Dominant search methods today typically rely on keywords matching or vector space similarity to estimate relevance between a query and documents. However, these techniques struggle when it comes to searching corpora using entire files, papers or even books as search queries.
While keywords searches excel for short look up, they fail to capture semantics critical for long-form content. A document correctly discussing “cloud platforms” may be completely missed by a query seeking expertise in “AWS”. Exact term matches face vocabulary mismatch issues frequently in lengthy texts.
Vector Similarity Search
Modern vector embedding models like BERT condensed meaning into hundreds of numerical dimensions accurately estimating semantic similarity. However, transformer architectures with self-attention don’t scale beyond 512–1024 tokens due to exploding computation.
Without the capacity to fully ingest documents, the resulting “bag-of-words” partial embeddings lose the nuances of meaning interspersed across sections. The context gets lost in abstraction.
The prohibitive compute complexity also restricts fine-tuning on most real-world corpora limiting accuracy. Unsupervised learning provides one alternative but solid techniques are lacking.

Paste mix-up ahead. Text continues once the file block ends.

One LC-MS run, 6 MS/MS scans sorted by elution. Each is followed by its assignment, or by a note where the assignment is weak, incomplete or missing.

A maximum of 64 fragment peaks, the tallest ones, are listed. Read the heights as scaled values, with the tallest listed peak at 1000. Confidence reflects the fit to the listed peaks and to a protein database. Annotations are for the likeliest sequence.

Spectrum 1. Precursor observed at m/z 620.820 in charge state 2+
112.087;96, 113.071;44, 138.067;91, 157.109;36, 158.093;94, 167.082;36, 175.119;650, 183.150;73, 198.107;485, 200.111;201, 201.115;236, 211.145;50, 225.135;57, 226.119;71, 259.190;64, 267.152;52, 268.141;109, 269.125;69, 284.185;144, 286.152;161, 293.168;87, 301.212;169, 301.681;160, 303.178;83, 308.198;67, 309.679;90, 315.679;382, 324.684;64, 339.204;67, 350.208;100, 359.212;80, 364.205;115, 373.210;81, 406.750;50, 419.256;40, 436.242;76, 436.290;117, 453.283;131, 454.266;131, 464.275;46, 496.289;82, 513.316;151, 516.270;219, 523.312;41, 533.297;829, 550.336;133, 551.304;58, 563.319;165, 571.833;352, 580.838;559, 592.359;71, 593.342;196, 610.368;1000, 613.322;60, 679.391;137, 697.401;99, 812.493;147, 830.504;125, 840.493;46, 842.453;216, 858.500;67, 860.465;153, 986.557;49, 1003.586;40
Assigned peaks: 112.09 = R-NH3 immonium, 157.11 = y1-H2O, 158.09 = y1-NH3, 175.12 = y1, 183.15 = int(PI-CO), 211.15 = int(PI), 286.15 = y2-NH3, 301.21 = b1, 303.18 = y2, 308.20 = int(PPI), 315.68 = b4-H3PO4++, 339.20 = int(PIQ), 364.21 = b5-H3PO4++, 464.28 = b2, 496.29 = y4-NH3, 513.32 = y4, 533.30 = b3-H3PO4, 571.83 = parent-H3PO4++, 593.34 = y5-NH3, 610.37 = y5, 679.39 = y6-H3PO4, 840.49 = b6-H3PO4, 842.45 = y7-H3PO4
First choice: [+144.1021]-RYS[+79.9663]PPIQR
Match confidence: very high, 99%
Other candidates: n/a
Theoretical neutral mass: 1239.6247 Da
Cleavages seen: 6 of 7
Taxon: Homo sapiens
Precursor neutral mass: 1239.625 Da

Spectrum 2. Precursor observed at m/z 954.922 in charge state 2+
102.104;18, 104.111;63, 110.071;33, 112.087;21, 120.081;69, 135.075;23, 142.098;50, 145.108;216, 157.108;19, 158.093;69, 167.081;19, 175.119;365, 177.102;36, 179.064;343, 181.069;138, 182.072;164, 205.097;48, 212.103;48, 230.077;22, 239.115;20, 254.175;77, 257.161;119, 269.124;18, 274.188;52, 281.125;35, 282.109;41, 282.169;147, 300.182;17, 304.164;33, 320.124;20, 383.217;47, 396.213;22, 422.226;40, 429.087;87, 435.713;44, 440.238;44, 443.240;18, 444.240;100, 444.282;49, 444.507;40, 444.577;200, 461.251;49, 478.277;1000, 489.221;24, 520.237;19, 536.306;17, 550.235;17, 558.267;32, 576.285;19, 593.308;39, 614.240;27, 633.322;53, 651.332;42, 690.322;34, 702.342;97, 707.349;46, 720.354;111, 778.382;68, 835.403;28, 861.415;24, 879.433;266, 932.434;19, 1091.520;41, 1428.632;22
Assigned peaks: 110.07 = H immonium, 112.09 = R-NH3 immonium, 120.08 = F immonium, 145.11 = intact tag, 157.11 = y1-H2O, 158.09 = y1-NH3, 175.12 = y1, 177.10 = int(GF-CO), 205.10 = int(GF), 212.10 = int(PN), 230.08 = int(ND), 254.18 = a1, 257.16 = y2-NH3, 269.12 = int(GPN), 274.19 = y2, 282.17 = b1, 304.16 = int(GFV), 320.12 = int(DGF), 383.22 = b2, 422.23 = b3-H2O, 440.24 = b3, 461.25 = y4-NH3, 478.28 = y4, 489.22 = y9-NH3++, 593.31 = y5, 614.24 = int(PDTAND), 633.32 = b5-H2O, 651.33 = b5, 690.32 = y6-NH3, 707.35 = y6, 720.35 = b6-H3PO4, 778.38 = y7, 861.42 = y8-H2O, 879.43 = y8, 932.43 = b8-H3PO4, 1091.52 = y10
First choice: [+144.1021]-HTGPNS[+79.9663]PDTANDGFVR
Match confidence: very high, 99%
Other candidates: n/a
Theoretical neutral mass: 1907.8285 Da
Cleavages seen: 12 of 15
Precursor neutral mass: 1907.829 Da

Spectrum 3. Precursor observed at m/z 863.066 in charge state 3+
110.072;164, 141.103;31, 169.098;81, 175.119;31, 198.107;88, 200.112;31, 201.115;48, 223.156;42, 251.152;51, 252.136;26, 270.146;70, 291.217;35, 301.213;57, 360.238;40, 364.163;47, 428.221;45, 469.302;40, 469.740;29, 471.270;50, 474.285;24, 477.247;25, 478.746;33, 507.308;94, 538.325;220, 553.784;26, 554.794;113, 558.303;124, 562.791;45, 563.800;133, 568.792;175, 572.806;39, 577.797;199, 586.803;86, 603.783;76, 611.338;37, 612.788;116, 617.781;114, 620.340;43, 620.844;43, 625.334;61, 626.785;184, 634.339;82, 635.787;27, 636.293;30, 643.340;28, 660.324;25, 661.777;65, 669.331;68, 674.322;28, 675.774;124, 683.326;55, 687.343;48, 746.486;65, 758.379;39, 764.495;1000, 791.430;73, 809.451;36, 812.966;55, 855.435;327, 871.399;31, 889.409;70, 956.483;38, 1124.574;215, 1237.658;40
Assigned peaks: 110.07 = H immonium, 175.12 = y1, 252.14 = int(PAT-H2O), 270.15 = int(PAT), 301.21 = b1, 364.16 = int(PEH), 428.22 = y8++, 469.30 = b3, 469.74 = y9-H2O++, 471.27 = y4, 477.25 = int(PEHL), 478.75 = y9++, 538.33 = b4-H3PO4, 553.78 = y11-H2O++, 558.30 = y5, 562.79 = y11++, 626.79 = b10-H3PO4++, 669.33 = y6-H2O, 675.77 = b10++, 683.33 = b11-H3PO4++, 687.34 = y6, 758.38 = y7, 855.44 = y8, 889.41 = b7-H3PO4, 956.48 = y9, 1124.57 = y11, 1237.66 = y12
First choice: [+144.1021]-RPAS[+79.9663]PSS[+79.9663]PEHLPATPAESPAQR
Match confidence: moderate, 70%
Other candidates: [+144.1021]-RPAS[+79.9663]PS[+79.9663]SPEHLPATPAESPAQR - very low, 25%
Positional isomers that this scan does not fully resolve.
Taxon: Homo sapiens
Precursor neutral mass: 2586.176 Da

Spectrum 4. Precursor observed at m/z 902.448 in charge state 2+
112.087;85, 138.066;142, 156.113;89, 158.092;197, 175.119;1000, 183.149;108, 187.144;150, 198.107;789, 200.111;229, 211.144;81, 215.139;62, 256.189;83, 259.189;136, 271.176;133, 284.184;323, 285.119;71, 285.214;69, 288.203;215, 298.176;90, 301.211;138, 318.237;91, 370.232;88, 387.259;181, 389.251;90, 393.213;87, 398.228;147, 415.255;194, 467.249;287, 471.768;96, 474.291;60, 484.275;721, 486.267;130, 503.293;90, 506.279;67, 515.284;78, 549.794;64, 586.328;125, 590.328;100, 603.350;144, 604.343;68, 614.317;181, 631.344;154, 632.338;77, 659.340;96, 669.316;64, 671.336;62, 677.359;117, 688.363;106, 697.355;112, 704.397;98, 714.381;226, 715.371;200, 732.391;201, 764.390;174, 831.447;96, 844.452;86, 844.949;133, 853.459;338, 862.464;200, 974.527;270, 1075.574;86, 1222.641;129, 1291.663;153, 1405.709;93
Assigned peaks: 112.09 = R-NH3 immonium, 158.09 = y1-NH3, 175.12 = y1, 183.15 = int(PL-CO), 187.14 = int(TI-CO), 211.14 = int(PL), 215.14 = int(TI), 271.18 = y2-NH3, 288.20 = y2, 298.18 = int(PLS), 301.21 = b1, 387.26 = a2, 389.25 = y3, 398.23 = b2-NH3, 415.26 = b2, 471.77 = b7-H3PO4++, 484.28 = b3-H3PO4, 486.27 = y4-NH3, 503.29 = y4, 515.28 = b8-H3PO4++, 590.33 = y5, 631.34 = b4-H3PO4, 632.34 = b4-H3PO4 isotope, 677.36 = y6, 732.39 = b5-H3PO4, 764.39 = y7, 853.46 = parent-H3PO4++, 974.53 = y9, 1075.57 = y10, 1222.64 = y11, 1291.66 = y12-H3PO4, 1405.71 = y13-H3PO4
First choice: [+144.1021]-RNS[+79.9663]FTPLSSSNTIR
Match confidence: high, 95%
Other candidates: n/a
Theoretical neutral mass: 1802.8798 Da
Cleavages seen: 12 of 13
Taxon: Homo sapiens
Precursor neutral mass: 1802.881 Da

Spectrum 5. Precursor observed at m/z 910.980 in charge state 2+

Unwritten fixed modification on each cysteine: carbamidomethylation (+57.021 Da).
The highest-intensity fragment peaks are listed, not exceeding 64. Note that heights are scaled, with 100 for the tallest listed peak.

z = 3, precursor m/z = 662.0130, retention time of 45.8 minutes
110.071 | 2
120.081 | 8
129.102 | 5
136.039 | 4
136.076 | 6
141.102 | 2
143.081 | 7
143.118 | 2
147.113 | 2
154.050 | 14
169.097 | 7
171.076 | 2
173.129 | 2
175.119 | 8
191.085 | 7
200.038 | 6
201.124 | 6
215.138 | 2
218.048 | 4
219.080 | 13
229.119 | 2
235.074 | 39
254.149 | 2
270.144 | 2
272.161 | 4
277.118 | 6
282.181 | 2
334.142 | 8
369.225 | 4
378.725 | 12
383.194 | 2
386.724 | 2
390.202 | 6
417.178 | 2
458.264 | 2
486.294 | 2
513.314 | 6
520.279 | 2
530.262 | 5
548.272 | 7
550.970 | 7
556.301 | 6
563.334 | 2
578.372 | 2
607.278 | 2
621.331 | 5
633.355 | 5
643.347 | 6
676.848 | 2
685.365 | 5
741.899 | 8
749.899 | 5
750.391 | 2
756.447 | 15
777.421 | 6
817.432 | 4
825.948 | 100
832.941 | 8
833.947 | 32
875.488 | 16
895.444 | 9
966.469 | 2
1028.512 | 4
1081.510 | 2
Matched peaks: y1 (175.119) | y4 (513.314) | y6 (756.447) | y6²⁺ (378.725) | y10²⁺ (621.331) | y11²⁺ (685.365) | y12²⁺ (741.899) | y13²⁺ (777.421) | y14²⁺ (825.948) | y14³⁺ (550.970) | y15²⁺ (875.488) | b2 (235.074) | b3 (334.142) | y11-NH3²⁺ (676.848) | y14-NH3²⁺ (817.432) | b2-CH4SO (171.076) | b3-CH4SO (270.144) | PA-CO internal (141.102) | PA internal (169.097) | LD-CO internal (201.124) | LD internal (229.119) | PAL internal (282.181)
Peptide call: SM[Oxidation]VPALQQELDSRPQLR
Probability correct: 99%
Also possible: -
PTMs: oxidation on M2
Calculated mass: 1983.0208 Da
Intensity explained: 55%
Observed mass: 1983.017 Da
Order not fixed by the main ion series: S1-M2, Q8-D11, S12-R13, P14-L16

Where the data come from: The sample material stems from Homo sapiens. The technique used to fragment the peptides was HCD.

In a recent paper, researchers address exactly these pitfalls by re-imagining relevance for ultra-long queries and documents. Their innovations unlock new potential for AI document search.
Dominant search paradigms today are ineffective for queries that run into thousands of words as input text. Key issues faced include:
- Transformers like BERT have quadratic self-attention complexity, making them infeasible for sequences beyond 512–1024 tokens. Their sparse attention alternatives compromise on accuracy.
- Lexical models matching based on exact term overlaps cannot infer semantic similarity critical for long-form text.
- Lack of labelled training data for most domain collections necessitates…